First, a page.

The pandemic provided Democrats with the perfect excuse to loosen voting laws and to expand mail-in voting across the U.S. They were so delighted with the result, they’ve been on a crusade to make these dangerous measures permanent ever since.
The left claims the voting reform laws recently passed in Georgia and Florida to curb the abuses that many of us believe led to widespread fraud in the November 2020 election, as racist.
President Joe Biden has referred to Georgia’s requirement of voter ID for absentee ballots as an “atrocity.” He called the law “Jim Crow in the 21st Century” and “a blatant attack on the Constitution,” according to the BBC.
RealClearInvestigations‘ John R. Lott, Jr. is the president of the Crime Prevention Research Center. His organization recently put together a database of worldwide voting rules which quite clearly shows that U.S. voting requirements are among the most lenient. He summarized his findings in an article entitled, “America the Outlier: Voter Photo IDs Are the Rule in Europe and Elsewhere.”
Contrary to what the Democrats would have us believe, most countries require voters to show identification before casting a ballot. Lott found that “election integrity measures [voter ID requirements] are widely accepted globally, and have often been adopted by countries after they’ve experienced fraud under looser voting regimes.”
Furthermore, Lott learned that, in some countries, a driver’s license is deemed to be an insufficient form of ID. “The Czech Republic and Russia require passports or military-issued IDs and others use national identity cards. Others go even further: Colombia and Mexico each require a biometric ID to cast a ballot.”
“Of 47 nations surveyed in Europe — a place where, on other matters, American progressives often look to with envy — all but one country requires a government-issued photo voter ID to vote.” Lott notes that “The exception is the U.K., and even there, voter IDs are mandatory in Northern Ireland for all elections and in parts of England for local elections. Moreover, [UK Prime Minister] Boris Johnson’s government recently introduced legislation to have the rest of the country follow suit.”
In fact, Lott cites a recent comment from the deputy leader of the Scottish National Party, Kirsten Oswald, that sounds remarkably familiar to the attacks lobbed at Republicans in the U.S.
Oswald claimed that “Boris Johnson’s Trump-like plans to disenfranchise thousands of voters across Scotland and the UK are an act of blatant Tory voter suppression – and must be stopped.” She opined, “There is a very real danger that many lower income, ethnic minority and younger people will be prevented from voting to fix a problem that doesn’t exist. These laws are designed to suppress votes among groups that traditionally vote against the Tories. It’s a disgrace.”
And, like many progressives in the U.S., she would like to open up voting to 16 and 17-year-olds, “refugees and foreign nationals with leave to remain.”
The rest of the world views the practice of mail-in voting even more harshly than the U.S. Lott discovered that “74 percent of European countries entirely ban absentee voting for citizens who reside domestically. Another 6% limit it to those hospitalized or in the military, and they require third-party verification and a photo voter ID. Another 15% require a photo ID for absentee voting.”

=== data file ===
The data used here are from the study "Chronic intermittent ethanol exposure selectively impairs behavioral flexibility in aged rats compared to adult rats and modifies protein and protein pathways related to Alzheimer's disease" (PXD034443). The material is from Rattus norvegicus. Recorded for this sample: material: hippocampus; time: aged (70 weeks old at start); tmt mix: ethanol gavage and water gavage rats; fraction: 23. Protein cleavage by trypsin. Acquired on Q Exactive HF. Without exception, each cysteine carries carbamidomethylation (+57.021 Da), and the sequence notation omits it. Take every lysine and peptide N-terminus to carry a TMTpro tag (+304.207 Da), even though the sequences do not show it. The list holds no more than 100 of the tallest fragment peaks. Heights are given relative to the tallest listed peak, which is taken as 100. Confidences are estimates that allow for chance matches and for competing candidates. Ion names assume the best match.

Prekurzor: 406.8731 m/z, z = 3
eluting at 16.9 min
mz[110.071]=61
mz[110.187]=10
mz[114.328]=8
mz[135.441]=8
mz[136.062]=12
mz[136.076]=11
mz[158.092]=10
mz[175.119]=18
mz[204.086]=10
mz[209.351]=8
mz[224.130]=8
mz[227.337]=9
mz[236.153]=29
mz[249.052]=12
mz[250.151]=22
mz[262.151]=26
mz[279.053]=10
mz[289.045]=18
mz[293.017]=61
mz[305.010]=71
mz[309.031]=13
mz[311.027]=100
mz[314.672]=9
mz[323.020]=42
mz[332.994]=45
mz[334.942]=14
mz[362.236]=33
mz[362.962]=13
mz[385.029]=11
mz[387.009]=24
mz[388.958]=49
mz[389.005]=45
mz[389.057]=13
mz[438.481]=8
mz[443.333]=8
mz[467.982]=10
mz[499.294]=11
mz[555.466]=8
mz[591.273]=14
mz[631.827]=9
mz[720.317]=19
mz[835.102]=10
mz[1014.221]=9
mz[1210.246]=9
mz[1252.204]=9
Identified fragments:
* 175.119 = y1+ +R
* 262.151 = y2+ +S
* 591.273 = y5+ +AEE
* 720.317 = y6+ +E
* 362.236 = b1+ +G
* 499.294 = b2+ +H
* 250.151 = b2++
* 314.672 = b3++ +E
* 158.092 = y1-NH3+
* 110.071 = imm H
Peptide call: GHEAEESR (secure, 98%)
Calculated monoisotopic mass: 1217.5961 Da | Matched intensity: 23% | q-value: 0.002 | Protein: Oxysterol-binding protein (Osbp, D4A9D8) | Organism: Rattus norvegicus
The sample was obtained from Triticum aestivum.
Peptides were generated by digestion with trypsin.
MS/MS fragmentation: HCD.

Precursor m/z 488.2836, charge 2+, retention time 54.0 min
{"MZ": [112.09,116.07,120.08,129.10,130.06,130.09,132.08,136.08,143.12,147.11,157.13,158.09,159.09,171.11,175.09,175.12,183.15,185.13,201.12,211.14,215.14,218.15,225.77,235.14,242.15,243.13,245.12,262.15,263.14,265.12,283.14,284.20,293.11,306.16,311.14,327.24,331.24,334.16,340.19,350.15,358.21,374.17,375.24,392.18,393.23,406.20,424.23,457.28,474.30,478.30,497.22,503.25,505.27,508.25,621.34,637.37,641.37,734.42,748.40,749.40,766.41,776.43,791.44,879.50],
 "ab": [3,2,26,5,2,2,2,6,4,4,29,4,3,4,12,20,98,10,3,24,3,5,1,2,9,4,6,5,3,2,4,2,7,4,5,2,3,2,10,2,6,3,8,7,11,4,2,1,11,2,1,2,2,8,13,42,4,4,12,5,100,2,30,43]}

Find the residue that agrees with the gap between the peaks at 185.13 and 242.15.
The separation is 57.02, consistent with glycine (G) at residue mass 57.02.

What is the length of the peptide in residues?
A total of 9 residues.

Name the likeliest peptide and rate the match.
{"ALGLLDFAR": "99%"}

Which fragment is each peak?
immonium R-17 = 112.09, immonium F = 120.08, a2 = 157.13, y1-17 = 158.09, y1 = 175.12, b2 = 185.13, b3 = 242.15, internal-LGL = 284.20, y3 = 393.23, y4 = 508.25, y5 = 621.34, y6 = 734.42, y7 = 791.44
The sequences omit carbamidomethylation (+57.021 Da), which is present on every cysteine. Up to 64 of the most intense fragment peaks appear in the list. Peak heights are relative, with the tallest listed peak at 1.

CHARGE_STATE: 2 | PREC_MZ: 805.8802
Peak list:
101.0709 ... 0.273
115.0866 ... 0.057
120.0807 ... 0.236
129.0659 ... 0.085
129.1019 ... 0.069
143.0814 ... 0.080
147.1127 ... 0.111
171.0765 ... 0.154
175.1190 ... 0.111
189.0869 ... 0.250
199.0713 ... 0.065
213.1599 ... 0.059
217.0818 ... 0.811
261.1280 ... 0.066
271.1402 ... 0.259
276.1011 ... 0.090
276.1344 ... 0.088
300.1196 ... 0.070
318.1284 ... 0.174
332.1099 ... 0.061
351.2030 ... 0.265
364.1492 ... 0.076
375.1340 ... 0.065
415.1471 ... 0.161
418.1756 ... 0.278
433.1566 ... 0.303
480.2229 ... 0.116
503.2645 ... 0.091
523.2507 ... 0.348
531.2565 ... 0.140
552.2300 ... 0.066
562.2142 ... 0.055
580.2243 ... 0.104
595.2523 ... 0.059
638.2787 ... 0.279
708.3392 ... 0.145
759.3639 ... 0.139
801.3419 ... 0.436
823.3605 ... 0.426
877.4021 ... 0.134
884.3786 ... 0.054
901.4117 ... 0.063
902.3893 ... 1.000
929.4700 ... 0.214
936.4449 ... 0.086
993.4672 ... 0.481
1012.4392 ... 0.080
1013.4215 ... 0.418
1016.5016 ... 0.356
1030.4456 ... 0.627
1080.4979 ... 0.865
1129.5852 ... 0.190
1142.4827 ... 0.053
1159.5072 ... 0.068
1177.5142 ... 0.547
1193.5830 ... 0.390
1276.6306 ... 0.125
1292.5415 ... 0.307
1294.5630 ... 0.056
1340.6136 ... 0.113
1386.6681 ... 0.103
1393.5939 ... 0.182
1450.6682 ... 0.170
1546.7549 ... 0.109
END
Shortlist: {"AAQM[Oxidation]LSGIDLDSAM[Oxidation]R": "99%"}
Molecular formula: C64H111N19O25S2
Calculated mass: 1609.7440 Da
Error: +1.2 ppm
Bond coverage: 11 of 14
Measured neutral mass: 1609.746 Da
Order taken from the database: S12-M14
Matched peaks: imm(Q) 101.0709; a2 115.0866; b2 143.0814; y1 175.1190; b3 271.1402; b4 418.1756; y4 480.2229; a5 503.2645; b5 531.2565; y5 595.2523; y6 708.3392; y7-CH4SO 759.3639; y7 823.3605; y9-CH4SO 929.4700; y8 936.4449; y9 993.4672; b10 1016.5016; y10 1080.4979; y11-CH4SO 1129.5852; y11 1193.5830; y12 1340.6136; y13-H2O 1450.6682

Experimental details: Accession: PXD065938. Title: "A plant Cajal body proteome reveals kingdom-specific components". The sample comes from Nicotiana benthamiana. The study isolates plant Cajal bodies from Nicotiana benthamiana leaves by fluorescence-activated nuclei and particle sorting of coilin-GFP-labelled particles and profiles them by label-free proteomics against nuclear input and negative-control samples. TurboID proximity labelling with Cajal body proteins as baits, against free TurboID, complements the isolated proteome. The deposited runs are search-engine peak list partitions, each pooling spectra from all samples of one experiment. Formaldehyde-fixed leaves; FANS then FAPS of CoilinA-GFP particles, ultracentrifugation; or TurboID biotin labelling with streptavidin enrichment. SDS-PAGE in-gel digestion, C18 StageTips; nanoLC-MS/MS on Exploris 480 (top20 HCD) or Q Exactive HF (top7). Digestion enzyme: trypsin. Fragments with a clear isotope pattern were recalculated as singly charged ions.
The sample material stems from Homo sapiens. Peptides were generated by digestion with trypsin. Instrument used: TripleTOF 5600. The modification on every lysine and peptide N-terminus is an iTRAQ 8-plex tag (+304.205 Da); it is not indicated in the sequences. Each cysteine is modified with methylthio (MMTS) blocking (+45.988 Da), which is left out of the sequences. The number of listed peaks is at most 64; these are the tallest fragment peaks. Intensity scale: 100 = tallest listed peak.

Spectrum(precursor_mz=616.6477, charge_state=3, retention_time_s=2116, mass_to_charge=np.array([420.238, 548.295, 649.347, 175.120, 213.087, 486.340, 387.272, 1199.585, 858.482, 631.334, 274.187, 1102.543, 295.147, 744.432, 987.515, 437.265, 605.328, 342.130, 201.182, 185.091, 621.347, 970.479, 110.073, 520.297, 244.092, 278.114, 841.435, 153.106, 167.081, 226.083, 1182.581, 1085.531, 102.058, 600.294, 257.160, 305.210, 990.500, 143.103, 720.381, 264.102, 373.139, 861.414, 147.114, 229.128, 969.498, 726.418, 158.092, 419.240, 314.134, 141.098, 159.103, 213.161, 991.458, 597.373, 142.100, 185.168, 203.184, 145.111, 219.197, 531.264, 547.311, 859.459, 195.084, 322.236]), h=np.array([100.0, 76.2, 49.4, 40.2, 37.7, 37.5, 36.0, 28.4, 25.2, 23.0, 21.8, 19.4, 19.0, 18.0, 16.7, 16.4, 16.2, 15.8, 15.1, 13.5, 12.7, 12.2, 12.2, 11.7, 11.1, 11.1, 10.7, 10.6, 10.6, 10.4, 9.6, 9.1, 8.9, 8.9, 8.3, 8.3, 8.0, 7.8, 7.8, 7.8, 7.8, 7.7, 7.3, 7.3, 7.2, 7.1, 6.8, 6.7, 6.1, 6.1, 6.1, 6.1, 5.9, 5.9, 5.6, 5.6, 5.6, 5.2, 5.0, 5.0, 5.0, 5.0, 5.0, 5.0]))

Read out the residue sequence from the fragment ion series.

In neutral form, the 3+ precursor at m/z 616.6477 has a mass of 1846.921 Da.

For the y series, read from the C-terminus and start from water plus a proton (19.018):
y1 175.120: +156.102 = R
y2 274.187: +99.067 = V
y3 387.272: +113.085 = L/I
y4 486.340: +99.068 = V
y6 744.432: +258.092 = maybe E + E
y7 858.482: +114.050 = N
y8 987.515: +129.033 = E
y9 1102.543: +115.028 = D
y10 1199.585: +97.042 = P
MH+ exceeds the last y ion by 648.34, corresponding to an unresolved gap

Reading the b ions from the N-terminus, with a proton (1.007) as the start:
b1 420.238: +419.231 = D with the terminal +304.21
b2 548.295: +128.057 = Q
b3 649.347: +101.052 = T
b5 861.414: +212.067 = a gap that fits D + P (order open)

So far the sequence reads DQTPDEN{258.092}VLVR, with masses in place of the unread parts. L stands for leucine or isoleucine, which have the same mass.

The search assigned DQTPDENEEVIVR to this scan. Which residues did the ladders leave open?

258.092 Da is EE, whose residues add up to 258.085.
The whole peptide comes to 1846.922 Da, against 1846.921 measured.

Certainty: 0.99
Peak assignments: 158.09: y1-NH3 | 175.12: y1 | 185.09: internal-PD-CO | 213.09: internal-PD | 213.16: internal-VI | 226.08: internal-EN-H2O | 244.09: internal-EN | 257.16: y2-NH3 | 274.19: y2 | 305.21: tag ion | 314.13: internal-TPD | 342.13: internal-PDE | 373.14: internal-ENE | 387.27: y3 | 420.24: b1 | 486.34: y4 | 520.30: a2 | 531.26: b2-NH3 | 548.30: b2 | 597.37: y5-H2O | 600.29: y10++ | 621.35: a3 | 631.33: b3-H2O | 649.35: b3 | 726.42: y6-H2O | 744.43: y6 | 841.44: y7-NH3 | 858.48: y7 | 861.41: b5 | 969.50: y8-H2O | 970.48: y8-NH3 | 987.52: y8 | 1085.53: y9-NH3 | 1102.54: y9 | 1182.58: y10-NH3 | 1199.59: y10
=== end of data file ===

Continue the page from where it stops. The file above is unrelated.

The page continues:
Although voter IDs are not required in Japan, Lott explains the Japanese government “provides each voter with tickets that bear unique bar codes. If the voter loses the ticket or accidentally brings the ticket for another family member, polling staff verifies the voter’s name and address using a computer with access to the city’s database.” In that case, the voter would be required to show “government-issued photo identification.”
As I see it, having to present a ticket with a unique bar code is a variation on a voter ID requirement. It’s simply a different way to ensure that one citizen gets one vote.
New Zealand also provides its citizens with a unique code.
According to Lott, “Australia has by far the loosest rules. … a photo ID is required to register to vote” only.
I would be willing to bet that before too long, after witnessing the problems created in the U.S. by lax voter ID requirements, the Australians tighten up their rules.
Most developed countries, Lott says, did not enact emergency voting measures because of the pandemic. Poland was an exception. They allowed universal mail-in ballots. “Poland’s rushed plan played out so poorly it dissuaded other countries from following suit.”
The Democrats’ argument that asking a voter to show ID is racist, as I see it, is itself racist, and I’m surprised that minorities don’t criticize them for it. It implies that minority voters are too dumb and too incapable to obtain an ID. How racist is that?
Asking a voter to prove that they are who they say they are is essential for election integrity. Those who oppose voter ID laws do so only because it opens up the opportunity for voter fraud. I am convinced that the unprecedented expansion of mail-in voting and the loss of accountability that followed, cost former President Donald Trump the presidency.
Democrats often point to the super progressive governments of European countries as something the U.S. should emulate. With the exception of the U.K. which is in the process of passing voter ID legislation, all European governments require voters to show IDs at the ballot box. There’s a reason for that – Europe values secure elections.
Next time a liberal begins criticizing voter ID requirements, show them Lott’s article.